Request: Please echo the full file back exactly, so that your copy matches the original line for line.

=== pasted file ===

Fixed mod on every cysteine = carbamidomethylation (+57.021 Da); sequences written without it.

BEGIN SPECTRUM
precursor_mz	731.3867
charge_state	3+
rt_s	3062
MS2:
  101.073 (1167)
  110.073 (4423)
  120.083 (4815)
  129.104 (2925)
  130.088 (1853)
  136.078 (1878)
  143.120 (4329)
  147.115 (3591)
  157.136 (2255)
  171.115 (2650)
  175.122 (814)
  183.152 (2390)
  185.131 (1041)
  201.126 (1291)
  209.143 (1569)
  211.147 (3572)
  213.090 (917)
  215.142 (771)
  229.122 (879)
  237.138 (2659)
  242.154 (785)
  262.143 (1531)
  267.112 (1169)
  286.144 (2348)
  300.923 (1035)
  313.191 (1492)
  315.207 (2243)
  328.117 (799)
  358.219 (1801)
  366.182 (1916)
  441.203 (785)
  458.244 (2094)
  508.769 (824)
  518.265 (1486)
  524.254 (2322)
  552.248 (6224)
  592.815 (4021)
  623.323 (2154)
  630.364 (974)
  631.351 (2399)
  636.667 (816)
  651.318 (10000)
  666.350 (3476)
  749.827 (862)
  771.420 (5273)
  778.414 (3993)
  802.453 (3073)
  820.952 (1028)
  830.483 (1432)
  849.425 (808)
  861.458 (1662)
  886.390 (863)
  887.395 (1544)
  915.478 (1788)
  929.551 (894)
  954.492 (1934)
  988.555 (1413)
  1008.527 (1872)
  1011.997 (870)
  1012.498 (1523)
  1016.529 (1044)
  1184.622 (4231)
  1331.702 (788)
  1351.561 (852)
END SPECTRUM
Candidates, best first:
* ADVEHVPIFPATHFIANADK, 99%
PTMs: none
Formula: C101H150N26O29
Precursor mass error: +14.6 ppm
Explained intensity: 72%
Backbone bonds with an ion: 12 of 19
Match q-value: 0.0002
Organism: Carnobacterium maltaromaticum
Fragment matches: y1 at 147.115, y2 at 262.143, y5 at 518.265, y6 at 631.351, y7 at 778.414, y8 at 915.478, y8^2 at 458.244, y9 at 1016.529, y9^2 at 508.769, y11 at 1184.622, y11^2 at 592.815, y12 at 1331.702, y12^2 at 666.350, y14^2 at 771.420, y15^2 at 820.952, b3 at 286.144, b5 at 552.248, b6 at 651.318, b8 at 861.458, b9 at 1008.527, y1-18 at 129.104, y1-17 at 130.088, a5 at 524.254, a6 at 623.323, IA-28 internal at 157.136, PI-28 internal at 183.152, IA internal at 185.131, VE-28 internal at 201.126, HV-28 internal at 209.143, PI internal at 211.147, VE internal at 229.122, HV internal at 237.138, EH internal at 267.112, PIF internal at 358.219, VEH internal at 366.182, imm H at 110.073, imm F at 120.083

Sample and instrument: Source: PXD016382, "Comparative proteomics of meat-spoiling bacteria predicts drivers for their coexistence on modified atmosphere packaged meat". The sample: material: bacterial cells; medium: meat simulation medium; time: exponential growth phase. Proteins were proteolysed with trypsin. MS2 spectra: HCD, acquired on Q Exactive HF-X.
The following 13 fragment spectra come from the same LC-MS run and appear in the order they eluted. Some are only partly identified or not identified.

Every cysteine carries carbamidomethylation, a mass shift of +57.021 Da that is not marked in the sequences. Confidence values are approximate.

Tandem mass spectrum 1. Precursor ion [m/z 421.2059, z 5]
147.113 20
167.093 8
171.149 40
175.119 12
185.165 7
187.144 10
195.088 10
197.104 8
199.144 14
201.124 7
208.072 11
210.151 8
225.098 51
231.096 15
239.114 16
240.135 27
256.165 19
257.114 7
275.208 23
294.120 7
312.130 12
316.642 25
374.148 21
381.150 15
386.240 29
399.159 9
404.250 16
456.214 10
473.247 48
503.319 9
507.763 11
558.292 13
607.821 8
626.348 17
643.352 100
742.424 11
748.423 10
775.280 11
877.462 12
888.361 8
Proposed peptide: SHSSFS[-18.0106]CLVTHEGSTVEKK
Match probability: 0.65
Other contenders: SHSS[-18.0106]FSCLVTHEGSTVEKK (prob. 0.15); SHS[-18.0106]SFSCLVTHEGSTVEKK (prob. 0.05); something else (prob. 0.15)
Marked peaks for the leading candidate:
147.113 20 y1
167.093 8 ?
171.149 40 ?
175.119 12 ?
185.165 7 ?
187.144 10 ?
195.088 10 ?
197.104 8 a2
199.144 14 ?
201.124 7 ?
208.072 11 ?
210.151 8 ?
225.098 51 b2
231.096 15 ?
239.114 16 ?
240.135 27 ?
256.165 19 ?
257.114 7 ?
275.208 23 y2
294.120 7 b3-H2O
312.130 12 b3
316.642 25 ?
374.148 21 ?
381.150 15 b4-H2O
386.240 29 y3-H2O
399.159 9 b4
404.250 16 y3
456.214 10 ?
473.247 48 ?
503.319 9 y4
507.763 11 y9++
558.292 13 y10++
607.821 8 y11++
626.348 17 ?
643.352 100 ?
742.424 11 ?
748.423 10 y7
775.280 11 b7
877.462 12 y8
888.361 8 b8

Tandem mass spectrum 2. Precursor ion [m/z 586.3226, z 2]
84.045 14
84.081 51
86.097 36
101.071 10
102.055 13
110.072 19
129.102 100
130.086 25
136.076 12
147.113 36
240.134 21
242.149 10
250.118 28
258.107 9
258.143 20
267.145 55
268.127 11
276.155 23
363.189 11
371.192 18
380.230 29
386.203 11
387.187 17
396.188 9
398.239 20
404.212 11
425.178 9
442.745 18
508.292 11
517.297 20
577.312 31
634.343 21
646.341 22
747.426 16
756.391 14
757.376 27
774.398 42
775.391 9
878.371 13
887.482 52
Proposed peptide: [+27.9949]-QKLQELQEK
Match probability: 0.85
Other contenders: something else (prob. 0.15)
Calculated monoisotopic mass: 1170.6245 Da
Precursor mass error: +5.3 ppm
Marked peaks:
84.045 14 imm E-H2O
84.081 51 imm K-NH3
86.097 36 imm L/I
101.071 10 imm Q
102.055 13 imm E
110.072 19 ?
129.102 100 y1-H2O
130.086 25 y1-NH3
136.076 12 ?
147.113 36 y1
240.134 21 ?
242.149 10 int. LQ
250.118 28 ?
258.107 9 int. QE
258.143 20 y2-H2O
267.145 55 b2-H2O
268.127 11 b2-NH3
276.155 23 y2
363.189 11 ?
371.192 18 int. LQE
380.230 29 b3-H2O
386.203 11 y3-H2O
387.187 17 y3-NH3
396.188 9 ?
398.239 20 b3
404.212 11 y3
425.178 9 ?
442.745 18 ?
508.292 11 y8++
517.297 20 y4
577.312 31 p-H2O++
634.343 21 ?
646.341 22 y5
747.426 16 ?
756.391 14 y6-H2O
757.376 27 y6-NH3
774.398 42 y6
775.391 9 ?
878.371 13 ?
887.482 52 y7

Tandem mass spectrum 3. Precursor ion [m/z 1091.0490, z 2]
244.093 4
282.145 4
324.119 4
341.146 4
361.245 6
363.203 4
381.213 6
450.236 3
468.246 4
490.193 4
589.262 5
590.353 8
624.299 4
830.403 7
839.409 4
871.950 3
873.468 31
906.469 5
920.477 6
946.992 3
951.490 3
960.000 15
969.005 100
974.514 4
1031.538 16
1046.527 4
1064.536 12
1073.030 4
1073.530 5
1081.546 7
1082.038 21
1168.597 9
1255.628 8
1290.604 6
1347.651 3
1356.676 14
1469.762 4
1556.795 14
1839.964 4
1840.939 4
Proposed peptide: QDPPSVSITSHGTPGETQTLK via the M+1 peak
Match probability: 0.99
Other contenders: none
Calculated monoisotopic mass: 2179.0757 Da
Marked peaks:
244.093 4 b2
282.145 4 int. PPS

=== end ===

Fixed mod on every cysteine = carbamidomethylation (+57.021 Da); sequences written without it.

BEGIN SPECTRUM
precursor_mz	731.3867
charge_state	3+
rt_s	3062
MS2:
  101.073 (1167)
  110.073 (4423)
  120.083 (4815)
  129.104 (2925)
  130.088 (1853)
  136.078 (1878)
  143.120 (4329)
  147.115 (3591)
  157.136 (2255)
  171.115 (2650)
  175.122 (814)
  183.152 (2390)
  185.131 (1041)
  201.126 (1291)
  209.143 (1569)
  211.147 (3572)
  213.090 (917)
  215.142 (771)
  229.122 (879)
  237.138 (2659)
  242.154 (785)
  262.143 (1531)
  267.112 (1169)
  286.144 (2348)
  300.923 (1035)
  313.191 (1492)
  315.207 (2243)
  328.117 (799)
  358.219 (1801)
  366.182 (1916)
  441.203 (785)
  458.244 (2094)
  508.769 (824)
  518.265 (1486)
  524.254 (2322)
  552.248 (6224)
  592.815 (4021)
  623.323 (2154)
  630.364 (974)
  631.351 (2399)
  636.667 (816)
  651.318 (10000)
  666.350 (3476)
  749.827 (862)
  771.420 (5273)
  778.414 (3993)
  802.453 (3073)
  820.952 (1028)
  830.483 (1432)
  849.425 (808)
  861.458 (1662)
  886.390 (863)
  887.395 (1544)
  915.478 (1788)
  929.551 (894)
  954.492 (1934)
  988.555 (1413)
  1008.527 (1872)
  1011.997 (870)
  1012.498 (1523)
  1016.529 (1044)
  1184.622 (4231)
  1331.702 (788)
  1351.561 (852)
END SPECTRUM
Candidates, best first:
* ADVEHVPIFPATHFIANADK, 99%
PTMs: none
Formula: C101H150N26O29
Precursor mass error: +14.6 ppm
Explained intensity: 72%
Backbone bonds with an ion: 12 of 19
Match q-value: 0.0002
Organism: Carnobacterium maltaromaticum
Fragment matches: y1 at 147.115, y2 at 262.143, y5 at 518.265, y6 at 631.351, y7 at 778.414, y8 at 915.478, y8^2 at 458.244, y9 at 1016.529, y9^2 at 508.769, y11 at 1184.622, y11^2 at 592.815, y12 at 1331.702, y12^2 at 666.350, y14^2 at 771.420, y15^2 at 820.952, b3 at 286.144, b5 at 552.248, b6 at 651.318, b8 at 861.458, b9 at 1008.527, y1-18 at 129.104, y1-17 at 130.088, a5 at 524.254, a6 at 623.323, IA-28 internal at 157.136, PI-28 internal at 183.152, IA internal at 185.131, VE-28 internal at 201.126, HV-28 internal at 209.143, PI internal at 211.147, VE internal at 229.122, HV internal at 237.138, EH internal at 267.112, PIF internal at 358.219, VEH internal at 366.182, imm H at 110.073, imm F at 120.083

Sample and instrument: Source: PXD016382, "Comparative proteomics of meat-spoiling bacteria predicts drivers for their coexistence on modified atmosphere packaged meat". The sample: material: bacterial cells; medium: meat simulation medium; time: exponential growth phase. Proteins were proteolysed with trypsin. MS2 spectra: HCD, acquired on Q Exactive HF-X.
The following 13 fragment spectra come from the same LC-MS run and appear in the order they eluted. Some are only partly identified or not identified.

Every cysteine carries carbamidomethylation, a mass shift of +57.021 Da that is not marked in the sequences. Confidence values are approximate.

Tandem mass spectrum 1. Precursor ion [m/z 421.2059, z 5]
147.113 20
167.093 8
171.149 40
175.119 12
185.165 7
187.144 10
195.088 10
197.104 8
199.144 14
201.124 7
208.072 11
210.151 8
225.098 51
231.096 15
239.114 16
240.135 27
256.165 19
257.114 7
275.208 23
294.120 7
312.130 12
316.642 25
374.148 21
381.150 15
386.240 29
399.159 9
404.250 16
456.214 10
473.247 48
503.319 9
507.763 11
558.292 13
607.821 8
626.348 17
643.352 100
742.424 11
748.423 10
775.280 11
877.462 12
888.361 8
Proposed peptide: SHSSFS[-18.0106]CLVTHEGSTVEKK
Match probability: 0.65
Other contenders: SHSS[-18.0106]FSCLVTHEGSTVEKK (prob. 0.15); SHS[-18.0106]SFSCLVTHEGSTVEKK (prob. 0.05); something else (prob. 0.15)
Marked peaks for the leading candidate:
147.113 20 y1
167.093 8 ?
171.149 40 ?
175.119 12 ?
185.165 7 ?
187.144 10 ?
195.088 10 ?
197.104 8 a2
199.144 14 ?
201.124 7 ?
208.072 11 ?
210.151 8 ?
225.098 51 b2
231.096 15 ?
239.114 16 ?
240.135 27 ?
256.165 19 ?
257.114 7 ?
275.208 23 y2
294.120 7 b3-H2O
312.130 12 b3
316.642 25 ?
374.148 21 ?
381.150 15 b4-H2O
386.240 29 y3-H2O
399.159 9 b4
404.250 16 y3
456.214 10 ?
473.247 48 ?
503.319 9 y4
507.763 11 y9++
558.292 13 y10++
607.821 8 y11++
626.348 17 ?
643.352 100 ?
742.424 11 ?
748.423 10 y7
775.280 11 b7
877.462 12 y8
888.361 8 b8

Tandem mass spectrum 2. Precursor ion [m/z 586.3226, z 2]
84.045 14
84.081 51
86.097 36
101.071 10
102.055 13
110.072 19
129.102 100
130.086 25
136.076 12
147.113 36
240.134 21
242.149 10
250.118 28
258.107 9
258.143 20
267.145 55
268.127 11
276.155 23
363.189 11
371.192 18
380.230 29
386.203 11
387.187 17
396.188 9
398.239 20
404.212 11
425.178 9
442.745 18
508.292 11
517.297 20
577.312 31
634.343 21
646.341 22
747.426 16
756.391 14
757.376 27
774.398 42
775.391 9
878.371 13
887.482 52
Proposed peptide: [+27.9949]-QKLQELQEK
Match probability: 0.85
Other contenders: something else (prob. 0.15)
Calculated monoisotopic mass: 1170.6245 Da
Precursor mass error: +5.3 ppm
Marked peaks:
84.045 14 imm E-H2O
84.081 51 imm K-NH3
86.097 36 imm L/I
101.071 10 imm Q
102.055 13 imm E
110.072 19 ?
129.102 100 y1-H2O
130.086 25 y1-NH3
136.076 12 ?
147.113 36 y1
240.134 21 ?
242.149 10 int. LQ
250.118 28 ?
258.107 9 int. QE
258.143 20 y2-H2O
267.145 55 b2-H2O
268.127 11 b2-NH3
276.155 23 y2
363.189 11 ?
371.192 18 int. LQE
380.230 29 b3-H2O
386.203 11 y3-H2O
387.187 17 y3-NH3
396.188 9 ?
398.239 20 b3
404.212 11 y3
425.178 9 ?
442.745 18 ?
508.292 11 y8++
517.297 20 y4
577.312 31 p-H2O++
634.343 21 ?
646.341 22 y5
747.426 16 ?
756.391 14 y6-H2O
757.376 27 y6-NH3
774.398 42 y6
775.391 9 ?
878.371 13 ?
887.482 52 y7

Tandem mass spectrum 3. Precursor ion [m/z 1091.0490, z 2]
244.093 4
282.145 4
324.119 4
341.146 4
361.245 6
363.203 4
381.213 6
450.236 3
468.246 4
490.193 4
589.262 5
590.353 8
624.299 4
830.403 7
839.409 4
871.950 3
873.468 31
906.469 5
920.477 6
946.992 3
951.490 3
960.000 15
969.005 100
974.514 4
1031.538 16
1046.527 4
1064.536 12
1073.030 4
1073.530 5
1081.546 7
1082.038 21
1168.597 9
1255.628 8
1290.604 6
1347.651 3
1356.676 14
1469.762 4
1556.795 14
1839.964 4
1840.939 4
Proposed peptide: QDPPSVSITSHGTPGETQTLK via the M+1 peak
Match probability: 0.99
Other contenders: none
Calculated monoisotopic mass: 2179.0757 Da
Marked peaks:
244.093 4 b2
282.145 4 int. PPS